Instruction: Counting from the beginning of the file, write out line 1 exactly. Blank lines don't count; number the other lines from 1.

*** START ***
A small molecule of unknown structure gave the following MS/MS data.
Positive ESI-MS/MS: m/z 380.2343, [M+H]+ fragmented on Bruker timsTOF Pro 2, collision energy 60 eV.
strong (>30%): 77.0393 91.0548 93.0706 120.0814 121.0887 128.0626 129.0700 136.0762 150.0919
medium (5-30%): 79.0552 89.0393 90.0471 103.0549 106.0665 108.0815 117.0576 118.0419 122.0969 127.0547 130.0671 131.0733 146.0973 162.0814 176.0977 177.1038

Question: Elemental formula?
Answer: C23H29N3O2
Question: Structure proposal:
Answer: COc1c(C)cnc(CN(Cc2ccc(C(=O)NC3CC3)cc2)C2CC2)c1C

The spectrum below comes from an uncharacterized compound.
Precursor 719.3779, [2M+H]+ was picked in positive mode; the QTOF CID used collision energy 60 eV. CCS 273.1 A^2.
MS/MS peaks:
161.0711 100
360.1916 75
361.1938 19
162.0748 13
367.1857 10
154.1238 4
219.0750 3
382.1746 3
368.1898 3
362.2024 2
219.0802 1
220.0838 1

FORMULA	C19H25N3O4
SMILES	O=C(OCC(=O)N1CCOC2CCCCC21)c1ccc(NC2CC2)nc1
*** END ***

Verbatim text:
A small molecule of unknown structure gave the following MS/MS data.